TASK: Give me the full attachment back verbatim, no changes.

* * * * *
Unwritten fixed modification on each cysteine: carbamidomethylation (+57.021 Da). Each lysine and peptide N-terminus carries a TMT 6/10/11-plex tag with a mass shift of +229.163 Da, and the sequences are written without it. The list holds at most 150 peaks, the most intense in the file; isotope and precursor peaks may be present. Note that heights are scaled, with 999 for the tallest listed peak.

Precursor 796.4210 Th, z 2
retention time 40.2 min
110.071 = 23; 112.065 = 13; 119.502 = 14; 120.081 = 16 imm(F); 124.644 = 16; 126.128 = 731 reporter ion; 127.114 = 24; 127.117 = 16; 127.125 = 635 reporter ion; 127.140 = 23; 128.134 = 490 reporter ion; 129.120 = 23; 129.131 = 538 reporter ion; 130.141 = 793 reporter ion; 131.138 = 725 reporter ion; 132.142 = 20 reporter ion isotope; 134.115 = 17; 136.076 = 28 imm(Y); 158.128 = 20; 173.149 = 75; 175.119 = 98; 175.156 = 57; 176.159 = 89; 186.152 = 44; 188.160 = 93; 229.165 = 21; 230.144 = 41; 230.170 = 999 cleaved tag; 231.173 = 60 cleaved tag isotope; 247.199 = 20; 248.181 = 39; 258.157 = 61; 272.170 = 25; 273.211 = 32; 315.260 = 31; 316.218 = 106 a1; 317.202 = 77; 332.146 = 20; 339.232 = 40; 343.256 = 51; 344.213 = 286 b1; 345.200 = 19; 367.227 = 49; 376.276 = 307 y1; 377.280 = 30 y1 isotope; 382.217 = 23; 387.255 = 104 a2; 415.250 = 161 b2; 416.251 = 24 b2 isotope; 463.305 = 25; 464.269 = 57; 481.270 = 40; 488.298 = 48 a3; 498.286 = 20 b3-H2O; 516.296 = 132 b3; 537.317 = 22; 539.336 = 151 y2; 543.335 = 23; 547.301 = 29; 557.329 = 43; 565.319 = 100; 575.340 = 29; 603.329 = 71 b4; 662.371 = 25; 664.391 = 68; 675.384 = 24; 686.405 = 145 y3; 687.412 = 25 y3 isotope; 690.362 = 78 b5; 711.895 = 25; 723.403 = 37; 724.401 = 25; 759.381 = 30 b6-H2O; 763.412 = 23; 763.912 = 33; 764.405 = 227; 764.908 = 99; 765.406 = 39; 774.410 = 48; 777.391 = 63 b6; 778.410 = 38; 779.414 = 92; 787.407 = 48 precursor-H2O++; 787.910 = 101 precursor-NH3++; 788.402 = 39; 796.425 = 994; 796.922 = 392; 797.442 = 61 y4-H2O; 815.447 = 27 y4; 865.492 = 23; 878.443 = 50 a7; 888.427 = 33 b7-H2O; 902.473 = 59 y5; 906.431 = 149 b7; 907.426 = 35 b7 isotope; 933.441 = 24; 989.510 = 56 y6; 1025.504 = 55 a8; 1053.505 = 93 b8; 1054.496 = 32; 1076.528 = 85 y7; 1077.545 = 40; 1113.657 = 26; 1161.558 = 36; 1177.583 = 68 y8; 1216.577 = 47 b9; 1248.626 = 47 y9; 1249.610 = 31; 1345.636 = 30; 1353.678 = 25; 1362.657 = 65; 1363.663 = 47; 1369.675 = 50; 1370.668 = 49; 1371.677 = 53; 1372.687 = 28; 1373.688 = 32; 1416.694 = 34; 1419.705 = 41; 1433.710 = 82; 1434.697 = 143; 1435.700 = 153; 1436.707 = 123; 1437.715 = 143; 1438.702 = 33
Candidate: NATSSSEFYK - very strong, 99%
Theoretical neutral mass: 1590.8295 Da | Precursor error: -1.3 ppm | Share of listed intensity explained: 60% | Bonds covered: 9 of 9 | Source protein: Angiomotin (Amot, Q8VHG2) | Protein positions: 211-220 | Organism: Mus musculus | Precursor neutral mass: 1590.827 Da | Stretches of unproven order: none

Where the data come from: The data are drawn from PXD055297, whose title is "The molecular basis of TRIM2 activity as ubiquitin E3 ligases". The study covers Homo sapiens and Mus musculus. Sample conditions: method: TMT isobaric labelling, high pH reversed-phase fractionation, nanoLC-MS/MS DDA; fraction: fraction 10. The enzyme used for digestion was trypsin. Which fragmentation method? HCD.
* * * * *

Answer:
Unwritten fixed modification on each cysteine: carbamidomethylation (+57.021 Da). Each lysine and peptide N-terminus carries a TMT 6/10/11-plex tag with a mass shift of +229.163 Da, and the sequences are written without it. The list holds at most 150 peaks, the most intense in the file; isotope and precursor peaks may be present. Note that heights are scaled, with 999 for the tallest listed peak.

Precursor 796.4210 Th, z 2
retention time 40.2 min
110.071 = 23; 112.065 = 13; 119.502 = 14; 120.081 = 16 imm(F); 124.644 = 16; 126.128 = 731 reporter ion; 127.114 = 24; 127.117 = 16; 127.125 = 635 reporter ion; 127.140 = 23; 128.134 = 490 reporter ion; 129.120 = 23; 129.131 = 538 reporter ion; 130.141 = 793 reporter ion; 131.138 = 725 reporter ion; 132.142 = 20 reporter ion isotope; 134.115 = 17; 136.076 = 28 imm(Y); 158.128 = 20; 173.149 = 75; 175.119 = 98; 175.156 = 57; 176.159 = 89; 186.152 = 44; 188.160 = 93; 229.165 = 21; 230.144 = 41; 230.170 = 999 cleaved tag; 231.173 = 60 cleaved tag isotope; 247.199 = 20; 248.181 = 39; 258.157 = 61; 272.170 = 25; 273.211 = 32; 315.260 = 31; 316.218 = 106 a1; 317.202 = 77; 332.146 = 20; 339.232 = 40; 343.256 = 51; 344.213 = 286 b1; 345.200 = 19; 367.227 = 49; 376.276 = 307 y1; 377.280 = 30 y1 isotope; 382.217 = 23; 387.255 = 104 a2; 415.250 = 161 b2; 416.251 = 24 b2 isotope; 463.305 = 25; 464.269 = 57; 481.270 = 40; 488.298 = 48 a3; 498.286 = 20 b3-H2O; 516.296 = 132 b3; 537.317 = 22; 539.336 = 151 y2; 543.335 = 23; 547.301 = 29; 557.329 = 43; 565.319 = 100; 575.340 = 29; 603.329 = 71 b4; 662.371 = 25; 664.391 = 68; 675.384 = 24; 686.405 = 145 y3; 687.412 = 25 y3 isotope; 690.362 = 78 b5; 711.895 = 25; 723.403 = 37; 724.401 = 25; 759.381 = 30 b6-H2O; 763.412 = 23; 763.912 = 33; 764.405 = 227; 764.908 = 99; 765.406 = 39; 774.410 = 48; 777.391 = 63 b6; 778.410 = 38; 779.414 = 92; 787.407 = 48 precursor-H2O++; 787.910 = 101 precursor-NH3++; 788.402 = 39; 796.425 = 994; 796.922 = 392; 797.442 = 61 y4-H2O; 815.447 = 27 y4; 865.492 = 23; 878.443 = 50 a7; 888.427 = 33 b7-H2O; 902.473 = 59 y5; 906.431 = 149 b7; 907.426 = 35 b7 isotope; 933.441 = 24; 989.510 = 56 y6; 1025.504 = 55 a8; 1053.505 = 93 b8; 1054.496 = 32; 1076.528 = 85 y7; 1077.545 = 40; 1113.657 = 26; 1161.558 = 36; 1177.583 = 68 y8; 1216.577 = 47 b9; 1248.626 = 47 y9; 1249.610 = 31; 1345.636 = 30; 1353.678 = 25; 1362.657 = 65; 1363.663 = 47; 1369.675 = 50; 1370.668 = 49; 1371.677 = 53; 1372.687 = 28; 1373.688 = 32; 1416.694 = 34; 1419.705 = 41; 1433.710 = 82; 1434.697 = 143; 1435.700 = 153; 1436.707 = 123; 1437.715 = 143; 1438.702 = 33
Candidate: NATSSSEFYK - very strong, 99%
Theoretical neutral mass: 1590.8295 Da | Precursor error: -1.3 ppm | Share of listed intensity explained: 60% | Bonds covered: 9 of 9 | Source protein: Angiomotin (Amot, Q8VHG2) | Protein positions: 211-220 | Organism: Mus musculus | Precursor neutral mass: 1590.827 Da | Stretches of unproven order: none

Where the data come from: The data are drawn from PXD055297, whose title is "The molecular basis of TRIM2 activity as ubiquitin E3 ligases". The study covers Homo sapiens and Mus musculus. Sample conditions: method: TMT isobaric labelling, high pH reversed-phase fractionation, nanoLC-MS/MS DDA; fraction: fraction 10. The enzyme used for digestion was trypsin. Which fragmentation method? HCD.